Symbiote Spider-Man: Alien Reality
Dr. Strange may not be the Sorcerer Supreme anymore, but he still has a few tricks up his sleeve. He teleports Spidey and the Red Cat to where he originally trained with the Ancient One, so that Spidey can learn some magical mojo to stop Hobgoblin!
But before anything at all can go down, who should show up, but MORBIUS?!
After a brief scuffle, the heroic trio retreat to the safety of Kamar-Taj. Later, though, a sleepy Spidey goes back out to fight some more, and Dr. Strange realizes that the symbiote is in control, not Peter.
With that little deal made, it's back to the training montage, as Strange takes a relative year (to the world's week) to train Spidey as best he can in the mystic arts!
Strange things are afoot in Symbiote Spider-Man: Alien Reality #3, both literally and figuratively. This issue definitely suffers from middle-act syndrome, with no true beginning or end, and a few too many stocking stuffers crammed in to fill the space. For the plot to work, it’s fine for Dr. Strange to whisk Spidey away to his magical hideout so he can learn the ways of the Force or whatever. But there’s a lot of filler fights that pad the issue out and actually detract from that actual plot point.
Case in point: Morbius. He somehow knew exactly where Spidey and company would be the moment they got there, which is a hugely contrived plot point that seems to just be checking off a box for a quickie villain fight to eat up some pages. (Ditto goes later in the issue for Doc Ock, but at least that scene has a whole “the sheriff’s back in town” vibe going for it.) Ostensibly, the Morbius fight was put there so that eventually Dr. Strange would figure out that the symbiote was controlling Peter sometimes, but it reads more like filler than anything else. Its resolution is similarly forced: if Strange could just snap his fingers and transport Morbius to Antarctica, why didn’t he just do that in the first place?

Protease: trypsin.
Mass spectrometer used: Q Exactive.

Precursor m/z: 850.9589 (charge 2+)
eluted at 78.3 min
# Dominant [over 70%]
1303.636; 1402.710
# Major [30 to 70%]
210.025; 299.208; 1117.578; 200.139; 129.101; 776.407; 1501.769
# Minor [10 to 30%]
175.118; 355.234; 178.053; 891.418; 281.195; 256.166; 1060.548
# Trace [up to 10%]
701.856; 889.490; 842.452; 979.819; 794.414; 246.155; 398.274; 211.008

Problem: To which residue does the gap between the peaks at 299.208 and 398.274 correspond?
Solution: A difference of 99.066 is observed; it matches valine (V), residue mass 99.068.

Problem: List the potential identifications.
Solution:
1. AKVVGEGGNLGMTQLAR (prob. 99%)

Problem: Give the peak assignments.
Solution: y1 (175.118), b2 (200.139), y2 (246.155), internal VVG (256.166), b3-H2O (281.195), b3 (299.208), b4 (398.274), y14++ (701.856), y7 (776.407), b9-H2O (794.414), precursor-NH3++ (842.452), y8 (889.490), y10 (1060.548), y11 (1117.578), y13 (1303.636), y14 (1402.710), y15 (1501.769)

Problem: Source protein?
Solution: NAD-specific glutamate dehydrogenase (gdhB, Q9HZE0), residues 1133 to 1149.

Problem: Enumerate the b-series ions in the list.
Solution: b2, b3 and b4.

For a whole issue that is supposed to be focused around the idea of Spidey learning magic, there’s surprisingly little of that at all. The training scenes are completely glossed over, and cuts to a relative year later with Spidey back in town and working some magic mojo on Doc Ock. Personally, I think, especially given writer Peter David’s Knack for fish-out-of-water humor, those scenes could have been a kick to read. Instead, they’re simply not there, so that we can get on with the fight scenes.
There’s a twist as to who the true mastermind is toward the end of the issue that promises to up the stakes considerably. (What, you didn’t think Hobgoblin became Sorcerer Supreme all on his own, did you?) And although this issue was more of a mixed bag than previous Symbiote Spider-Man installments, it’s still a fun read. Greg Land’s art complements the story well, and he even eschews his typical cheesecake nonsense for the most part. Of course, he can’t seem to resist the urge to showcase Red Cat’s cleavage as much as possible, but that’s pretty much par for the course as far as he’s concerned. Readers may have to decide for themselves if such a thing is to their tastes or not, but since it’s not to the point of distraction, I can’t bring myself to hold it against Land.
A bit more uneven than previous Symbiote Spider-Man outings, this issue still proves to be a fun and bouncy read despite some padding in the plot. If you're an old-school Spidey fan, this is definitely a book worth checking out!
Symbiote Spider-Man: Alien Reality #3 (of 5)
Writing - 7/107/10
Storyline - 5/105/10
Art - 7/107/10
Color - 7.5/107.5/10
Cover Art - 7/107/10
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